Know your driving rights
March 8, 2017
Filed under Opinions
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Illinois has now become one of several states to pass a law affecting how driving education classes are taught. One bill has been proposed in North Carolina and another in Virginia is waiting for the governor’s signature to become state law. New Jersey, Rhode Island and Mississippi are also bringing this bill into question. New mandates are being added to the Illinois Rules of the Road handbook, to be published in 2017.
These proposed laws require driving educators in public schools and private driver’s licensing facilities to teach drivers what to do in the case of being pulled over. There was already a section in the Illinois “Rules of the Road” handbook called “Proper Action When Stopped by Law Enforcement,” according to the Chicago Tribune. However, while public schools were required to teach this chapter, private institutions were not. Under the proposed law, Illinois Secretary of State Jesse White’s office must update the curriculum to add more information on how one should act during a traffic stop, and all driver’s-licensing facilities must teach the information.
There are many positives to this new law. It is important for drivers, especially new, young drivers, to know the proper actions to take when being pulled over. For example, one should slow down and pull to the side of the road wherever is closest and safe when an officer turns on his or her lights and sirens. Also, one should assume that their license, insurance and registration will be asked for, so it is beneficial to have these out and ready when the officer comes to the car window. It is important to always remain calm and respectful toward the officer.
While there are many positives to this proposed legislation, there is one important element lacking from the bill — and from driving education as a whole: an emphasis on what rights drivers do or do not have while in their own vehicle.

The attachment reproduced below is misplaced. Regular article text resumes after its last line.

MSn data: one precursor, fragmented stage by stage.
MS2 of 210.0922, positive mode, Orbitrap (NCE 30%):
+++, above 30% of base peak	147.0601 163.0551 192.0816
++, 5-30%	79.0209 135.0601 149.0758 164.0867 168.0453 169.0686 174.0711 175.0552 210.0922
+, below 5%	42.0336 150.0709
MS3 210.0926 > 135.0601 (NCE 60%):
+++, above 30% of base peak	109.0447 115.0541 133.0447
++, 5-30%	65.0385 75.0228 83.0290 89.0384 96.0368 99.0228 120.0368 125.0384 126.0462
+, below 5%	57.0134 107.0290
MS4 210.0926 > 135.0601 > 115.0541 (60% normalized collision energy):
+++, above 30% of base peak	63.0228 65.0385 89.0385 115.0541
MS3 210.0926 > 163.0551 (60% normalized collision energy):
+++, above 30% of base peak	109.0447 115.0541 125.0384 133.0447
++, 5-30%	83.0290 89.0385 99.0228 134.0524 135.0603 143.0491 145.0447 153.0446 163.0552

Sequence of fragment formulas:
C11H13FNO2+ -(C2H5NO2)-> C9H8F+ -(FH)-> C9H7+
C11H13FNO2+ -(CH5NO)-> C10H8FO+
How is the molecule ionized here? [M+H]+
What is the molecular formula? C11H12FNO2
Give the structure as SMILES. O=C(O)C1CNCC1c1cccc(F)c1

In the Chicago Tribune, David Shapiro was quoted saying, “I think it’s a frightening bill for anyone who has kids who drive a car because it doesn’t say anything about the kids’ constitutional rights during a traffic stop.” This is important to acknowledge. Many drivers do not know their constitutional rights during traffic stops or while in their vehicles. I did not know my rights, or lack thereof, until I took a Constitutional Law class my freshman year of college that focused on the Fourth Amendment.
These rights are vital to us because without them officers have no restraints. We risk being pulled into the criminal justice system by an officer who abuses their power by not knowing our own constitutional rights. For example, in Carroll v. U.S., the Supreme Court upheld that law enforcement officials could search cars without a warrant. According to the Justia U.S. Law blog, the Supreme Court “explained that the mobility of vehicles would allow them to be quickly moved from the jurisdiction if time were taken to obtain a warrant.” Next, in 1974 with the Cardwell v. Lewis decision, the Court argued drivers have “a lesser expectation of privacy in a motor vehicle because its function is transportation and it seldom serves as one’s residence or as the repository of personal effects.” That Court also included motor homes.
It is important for our citizens to be aware of their rights given by the Constitution. If our lawmakers went through all the trouble to draft a bill, why would they not put in information, or even another chapter, about our constitutional rights that we have during a traffic stop? It makes absolutely no sense to me. This is information that the public needs, but many do not have it. If we can pass laws that decrease stress for officers and drivers during traffic stops, we can certainly pass laws that educate the public on their rights in a vehicle.